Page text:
Chevrolet 153 4-cylinder engine

The Chevrolet 153 cu in engine was an inline-four engine designed in the early 1960s for use in the Chevy II. It is a four-cylinder variant of the third generation Chevrolet straight-six. After 1970 GM ceased production of the 153 engine in North America because of low demand (and the inline-six was thereafter made the base engine in the Nova), but the engine continued to be used in cars in other markets around the world, notably South Africa and Brazil. The engine was also standard equipment in the Jeep DJ-5A—used by the United States Postal Service—until American Motors bought Kaiser Jeep in 1970 and replaced the engine with the AMC straight-six in the DJ-5B. Currently descendants of the 153 engine are used in industrial (e.g. forklifts and generators) and marine applications. The 153 engine is entirely different from the 151 cu in (2.5 L) Iron Duke engine introduced by Pontiac in 1977, most noticeably never having featured the Pontiac engine's crossflow cylinder head, but the two are often confused today.

Chevrolet 153 4-cylinder engine
Overview
ManufacturerChevrolet
General Motors do Brasil
General Motors South Africa
Layout
ConfigurationInline-four engine
Displacement
  • 119.6 cu in (1,960 cc) (South Africa)
  • 141.5 cu in (2,319 cc) (South Africa)
  • 150.8 cu in (2,471 cc) (Brazil)
  • 153.3 cu in (2,512 cc)
  • 181.0 cu in (2,966 cc) (industrial/marine)
Cylinder bore
  • 3 916 in (90.5 mm)
  • 3 78 in (98.4 mm)
  • 4 in (101.60 mm)
Piston stroke
  • 3 in (76.2 mm)
  • 3 14 in (82.6 mm)
  • 3.60 in (91.44 mm)
Block materialCast iron
Head materialCast iron
ValvetrainOHV 2 valves x cyl.
Combustion
Fuel systemCarburetor
Multipoint fuel injection (Vortec 3000)
Fuel typeGasoline
Ethanol (Brazil)
Cooling systemWater-cooled

HistoryEdit

The compact Chevrolet Corvair was introduced in 1960 to compete with the Ford Falcon and Plymouth Valiant, but was handily outsold by its competitors. Fearing the Corvair's more radical engineering (featuring a rear-mounted air-cooled flat-six engine) was not appealing to consumers GM hastily approved the design of a new, more conventional compact car to compete with the Falcon and Valiant. Within 18 months the design of the Chevy II was completed, including new 153 cu in (2,512 cc) four-cylinder and 194 cu in (3,185 cc) six-cylinder engines to power it.

The 153 cu in engine had a 3 78-inch (98 mm) bore and 3 14-inch (82.6 mm) stroke, with two overhead valves per cylinder actuated by pushrods and a 1-3-4-2 firing order. The Chevy II's 194 cu in six-cylinder used a 3 916-inch (90.5 mm) bore, which by 1964 was enlarged to match the 153 four-cylinder's resulting in a displacement of 230 cu in (3,768 cc). The 230 cu in six and 153 cu in four are thus essentially the same design, differing only in cylinder count.

BrazilEdit

The 153 engine was used by GM do Brasil in their first locally-made product, the 1968 Chevrolet Opala. In 1973 the Brazilian engineers redesigned the engine in order to quell vibrations, decreasing the stroke to 3 inches (76 mm) and increasing the connecting rod lengths to 6 inches (150 mm).[1] To keep the power output similar to the 153 they correspondingly increased the bore to 4 inches (100 mm), resulting in 151 cu in (2,471 cc) displacement. This 2,471 cc variant of the engine was in production in the Opala until 1992. Coincidentally the bore and stroke are the exact same as the Pontiac Iron Duke engine introduced in North America in 1977, but the two engines are otherwise unrelated and do not share parts.[1] As is customary in Brazil the engine was refit to accept ethanol fuel.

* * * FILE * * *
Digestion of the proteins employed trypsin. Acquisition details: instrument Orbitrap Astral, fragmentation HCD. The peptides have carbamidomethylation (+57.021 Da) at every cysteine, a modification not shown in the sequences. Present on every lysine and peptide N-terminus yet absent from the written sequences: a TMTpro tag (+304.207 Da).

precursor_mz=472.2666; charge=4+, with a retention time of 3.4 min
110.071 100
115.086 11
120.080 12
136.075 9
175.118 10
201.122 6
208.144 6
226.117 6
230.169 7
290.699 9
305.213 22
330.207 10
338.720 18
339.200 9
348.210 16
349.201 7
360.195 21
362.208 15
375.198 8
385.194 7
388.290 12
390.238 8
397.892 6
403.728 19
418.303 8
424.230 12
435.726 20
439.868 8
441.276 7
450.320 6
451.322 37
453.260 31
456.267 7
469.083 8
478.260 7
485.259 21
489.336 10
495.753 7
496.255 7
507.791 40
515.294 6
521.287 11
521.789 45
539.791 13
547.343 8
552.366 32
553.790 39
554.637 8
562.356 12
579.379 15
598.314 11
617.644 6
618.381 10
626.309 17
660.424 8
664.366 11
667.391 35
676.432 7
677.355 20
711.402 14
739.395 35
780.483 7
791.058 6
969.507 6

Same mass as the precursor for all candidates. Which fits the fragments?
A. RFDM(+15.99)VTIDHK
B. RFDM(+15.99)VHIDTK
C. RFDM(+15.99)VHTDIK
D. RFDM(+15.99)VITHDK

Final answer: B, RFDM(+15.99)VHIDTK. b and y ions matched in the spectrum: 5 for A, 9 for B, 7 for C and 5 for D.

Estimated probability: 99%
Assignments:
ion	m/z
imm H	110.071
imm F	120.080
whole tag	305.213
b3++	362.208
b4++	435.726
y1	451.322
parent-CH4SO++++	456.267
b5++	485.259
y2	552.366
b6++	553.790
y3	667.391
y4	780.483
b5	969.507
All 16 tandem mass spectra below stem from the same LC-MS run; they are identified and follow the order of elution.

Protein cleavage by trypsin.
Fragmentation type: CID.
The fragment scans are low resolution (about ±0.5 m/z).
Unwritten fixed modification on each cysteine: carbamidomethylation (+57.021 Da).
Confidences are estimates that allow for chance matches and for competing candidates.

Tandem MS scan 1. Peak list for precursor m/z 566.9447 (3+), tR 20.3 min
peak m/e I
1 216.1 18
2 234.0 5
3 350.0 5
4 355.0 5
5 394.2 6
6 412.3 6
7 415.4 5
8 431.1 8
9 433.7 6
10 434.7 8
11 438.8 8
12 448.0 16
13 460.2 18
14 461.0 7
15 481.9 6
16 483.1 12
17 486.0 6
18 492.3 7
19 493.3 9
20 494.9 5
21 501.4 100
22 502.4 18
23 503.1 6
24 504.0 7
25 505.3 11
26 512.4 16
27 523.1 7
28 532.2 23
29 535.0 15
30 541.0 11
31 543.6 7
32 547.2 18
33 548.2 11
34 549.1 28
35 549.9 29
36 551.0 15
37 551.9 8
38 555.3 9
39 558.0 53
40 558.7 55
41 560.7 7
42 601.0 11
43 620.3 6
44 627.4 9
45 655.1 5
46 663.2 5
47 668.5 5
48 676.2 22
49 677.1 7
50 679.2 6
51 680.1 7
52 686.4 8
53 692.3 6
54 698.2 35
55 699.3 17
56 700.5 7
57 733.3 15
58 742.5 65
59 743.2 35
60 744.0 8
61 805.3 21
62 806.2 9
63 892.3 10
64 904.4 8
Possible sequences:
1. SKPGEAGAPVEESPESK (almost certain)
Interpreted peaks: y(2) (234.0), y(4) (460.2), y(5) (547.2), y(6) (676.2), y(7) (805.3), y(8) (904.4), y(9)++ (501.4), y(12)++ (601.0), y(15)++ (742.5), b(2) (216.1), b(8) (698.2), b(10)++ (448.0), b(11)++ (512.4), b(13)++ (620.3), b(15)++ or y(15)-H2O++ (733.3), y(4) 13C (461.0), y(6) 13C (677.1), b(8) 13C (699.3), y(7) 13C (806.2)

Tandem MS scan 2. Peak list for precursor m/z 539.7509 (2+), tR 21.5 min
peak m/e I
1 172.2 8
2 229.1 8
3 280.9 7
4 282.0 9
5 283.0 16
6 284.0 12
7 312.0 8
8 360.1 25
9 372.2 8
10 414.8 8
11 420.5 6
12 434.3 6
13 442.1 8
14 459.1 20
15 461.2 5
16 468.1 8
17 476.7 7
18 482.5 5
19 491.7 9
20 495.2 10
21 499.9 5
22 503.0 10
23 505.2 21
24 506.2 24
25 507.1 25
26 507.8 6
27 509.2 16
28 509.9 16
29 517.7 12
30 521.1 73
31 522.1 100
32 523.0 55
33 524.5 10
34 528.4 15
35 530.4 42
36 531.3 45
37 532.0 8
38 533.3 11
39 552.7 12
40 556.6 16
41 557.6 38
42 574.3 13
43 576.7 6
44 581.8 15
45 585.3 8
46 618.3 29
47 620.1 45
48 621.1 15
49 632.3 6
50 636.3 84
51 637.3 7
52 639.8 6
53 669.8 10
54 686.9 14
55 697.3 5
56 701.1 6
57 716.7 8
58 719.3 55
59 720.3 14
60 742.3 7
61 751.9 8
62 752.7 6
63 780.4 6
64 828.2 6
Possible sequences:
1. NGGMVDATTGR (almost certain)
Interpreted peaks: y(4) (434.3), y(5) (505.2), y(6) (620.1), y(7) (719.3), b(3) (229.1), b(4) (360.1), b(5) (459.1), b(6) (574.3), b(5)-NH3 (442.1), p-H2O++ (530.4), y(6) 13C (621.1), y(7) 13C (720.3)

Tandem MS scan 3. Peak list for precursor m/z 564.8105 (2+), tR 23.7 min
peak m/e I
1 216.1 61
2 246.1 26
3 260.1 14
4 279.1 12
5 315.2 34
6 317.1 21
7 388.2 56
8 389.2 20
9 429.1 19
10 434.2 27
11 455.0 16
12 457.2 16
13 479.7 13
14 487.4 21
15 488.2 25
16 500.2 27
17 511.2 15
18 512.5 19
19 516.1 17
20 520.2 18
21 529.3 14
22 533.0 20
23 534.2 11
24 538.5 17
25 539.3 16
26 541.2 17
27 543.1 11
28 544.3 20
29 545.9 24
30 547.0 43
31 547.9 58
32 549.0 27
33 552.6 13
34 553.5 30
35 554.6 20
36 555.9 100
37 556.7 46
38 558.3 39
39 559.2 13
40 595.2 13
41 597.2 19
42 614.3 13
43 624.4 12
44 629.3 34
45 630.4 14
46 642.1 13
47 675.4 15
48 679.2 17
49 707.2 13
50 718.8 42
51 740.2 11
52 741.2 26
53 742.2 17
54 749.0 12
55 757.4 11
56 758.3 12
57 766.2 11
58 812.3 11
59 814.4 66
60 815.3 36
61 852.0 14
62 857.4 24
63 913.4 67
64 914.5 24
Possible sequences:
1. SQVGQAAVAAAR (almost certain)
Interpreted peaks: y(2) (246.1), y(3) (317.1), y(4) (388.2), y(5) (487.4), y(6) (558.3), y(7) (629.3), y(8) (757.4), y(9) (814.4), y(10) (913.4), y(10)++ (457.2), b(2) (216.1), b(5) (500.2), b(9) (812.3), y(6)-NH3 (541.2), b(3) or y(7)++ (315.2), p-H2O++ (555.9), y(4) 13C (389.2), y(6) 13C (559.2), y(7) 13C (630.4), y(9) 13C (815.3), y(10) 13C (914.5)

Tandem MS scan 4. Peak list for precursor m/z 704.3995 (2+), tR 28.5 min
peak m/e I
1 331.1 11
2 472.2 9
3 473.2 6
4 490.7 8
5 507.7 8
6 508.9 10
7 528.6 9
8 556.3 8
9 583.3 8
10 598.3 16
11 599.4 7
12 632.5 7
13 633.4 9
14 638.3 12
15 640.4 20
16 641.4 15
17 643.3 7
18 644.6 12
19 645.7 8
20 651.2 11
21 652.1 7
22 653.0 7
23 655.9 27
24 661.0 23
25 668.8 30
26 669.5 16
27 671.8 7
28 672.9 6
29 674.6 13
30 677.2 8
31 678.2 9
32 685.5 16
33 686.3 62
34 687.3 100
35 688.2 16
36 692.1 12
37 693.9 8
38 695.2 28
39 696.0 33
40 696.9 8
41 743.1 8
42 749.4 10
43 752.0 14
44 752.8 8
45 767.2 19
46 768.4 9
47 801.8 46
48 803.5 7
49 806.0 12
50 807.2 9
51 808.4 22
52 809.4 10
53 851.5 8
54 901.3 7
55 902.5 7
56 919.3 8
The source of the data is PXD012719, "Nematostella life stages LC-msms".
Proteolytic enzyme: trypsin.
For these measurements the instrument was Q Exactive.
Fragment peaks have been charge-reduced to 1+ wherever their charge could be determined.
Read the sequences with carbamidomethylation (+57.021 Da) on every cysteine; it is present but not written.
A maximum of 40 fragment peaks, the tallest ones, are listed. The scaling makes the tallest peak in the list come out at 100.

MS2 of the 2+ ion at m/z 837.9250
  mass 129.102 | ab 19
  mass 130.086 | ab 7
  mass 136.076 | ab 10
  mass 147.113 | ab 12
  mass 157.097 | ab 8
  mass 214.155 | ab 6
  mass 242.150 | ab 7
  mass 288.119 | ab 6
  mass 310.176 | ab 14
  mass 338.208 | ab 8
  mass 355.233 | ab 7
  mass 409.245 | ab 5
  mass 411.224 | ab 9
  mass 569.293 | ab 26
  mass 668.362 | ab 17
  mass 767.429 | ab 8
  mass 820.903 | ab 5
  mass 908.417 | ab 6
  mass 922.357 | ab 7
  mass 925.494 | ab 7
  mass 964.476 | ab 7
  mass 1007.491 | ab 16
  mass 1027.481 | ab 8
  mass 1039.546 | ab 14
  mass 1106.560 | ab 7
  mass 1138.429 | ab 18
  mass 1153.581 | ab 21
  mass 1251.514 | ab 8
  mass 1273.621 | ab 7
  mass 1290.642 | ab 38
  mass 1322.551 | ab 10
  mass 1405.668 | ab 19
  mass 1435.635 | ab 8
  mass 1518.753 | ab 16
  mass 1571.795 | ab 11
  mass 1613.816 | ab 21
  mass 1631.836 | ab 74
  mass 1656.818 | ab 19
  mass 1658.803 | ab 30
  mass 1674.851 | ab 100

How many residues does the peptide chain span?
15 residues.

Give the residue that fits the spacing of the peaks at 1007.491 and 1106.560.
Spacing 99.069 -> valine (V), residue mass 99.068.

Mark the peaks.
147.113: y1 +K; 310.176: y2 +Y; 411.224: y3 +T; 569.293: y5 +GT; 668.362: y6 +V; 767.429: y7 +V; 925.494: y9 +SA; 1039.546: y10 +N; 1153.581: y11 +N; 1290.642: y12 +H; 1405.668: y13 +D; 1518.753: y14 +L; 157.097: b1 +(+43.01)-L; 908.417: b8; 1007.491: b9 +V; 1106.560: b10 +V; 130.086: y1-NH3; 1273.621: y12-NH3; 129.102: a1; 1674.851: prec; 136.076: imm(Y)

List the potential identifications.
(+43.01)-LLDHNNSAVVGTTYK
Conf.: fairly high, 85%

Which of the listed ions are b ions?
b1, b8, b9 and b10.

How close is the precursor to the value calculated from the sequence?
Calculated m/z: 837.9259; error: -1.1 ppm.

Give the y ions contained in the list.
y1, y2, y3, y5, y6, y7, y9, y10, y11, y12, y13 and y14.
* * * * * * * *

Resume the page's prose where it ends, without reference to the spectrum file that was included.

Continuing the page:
South AfricaEdit

This engine was a mainstay for GMSA, who built it in their Aloes Plant (on the northern edge of Port Elizabeth) for installation in a wide range of cars. Two smaller displacement versions of this engine were also built there: a 2,319 cc (141.5 cu in) variant using the 153's bore and the Brazilian 151 cu in engine's 3-inch (76.2 mm) stroke[2], and a 1,960 cc (119.6 cu in) variant which used the 153's stroke and the 194 cu in six-cylinder's 3 916-inch (90.5 mm) bore.[3] The engine was also used by the SADF in the Eland armoured car from the Mk. 5 upgrade.

ApplicationsEdit

Vortec 3000Edit

GM produced a variant of the 153 for use in industrial and marine applications, with the Brazilian version's larger 4-inch (101.6 mm) bore and a longer 3.6-inch (91.4 mm) stroke. The resulting 3.0 L (181 cu in) engine, branded the Vortec 3000, was never installed in passenger cars. The Vortec 3000 is manufactured in Mexico where 1992-to-present engines have a one-piece rear seal similar to the one used with the Chevrolet small-block and 90-degree V6 (the flywheel bolt pattern for the later-production 3-liter does not interchange with the earlier 153 or 181 which uses the small-block and inline-six's 3.58-inch bolt-circle, and does not use the 1986-present one-piece rear-seal flywheels since the bolt pattern is larger).[citation needed]

Later variants of the Vortec 3000 had modified cylinder heads where machined bosses were drilled for use with multipoint fuel injection.

ReferencesEdit

  1. ^ a b Sawruk, John M. (26–30 September 1977). Pontiac's New 2.5 Litre 4 Cylinder Engine (PDF). Society of Automotive Engineers: Passenger Car Meeting. Detroit. pp. 1–2. Archived from the original (PDF) on 5 February 2018. Retrieved 10 August 2019.CS1 maint: date format (link)
  2. ^ a b c Mastrostefano, Raffaele, ed. (1985). Quattroruote: Tutte le Auto del Mondo 1985 (in Italian). Milano: Editoriale Domus S.p.A. p. 186. ISBN 88-7212-012-8.
  3. ^ a b Freund, Klaus, ed. (August 1979). Auto Katalog 1980 (in German). 23. Stuttgart: Vereinigte Motor-Verlage GmbH & Co. KG. pp. 128, 226–227.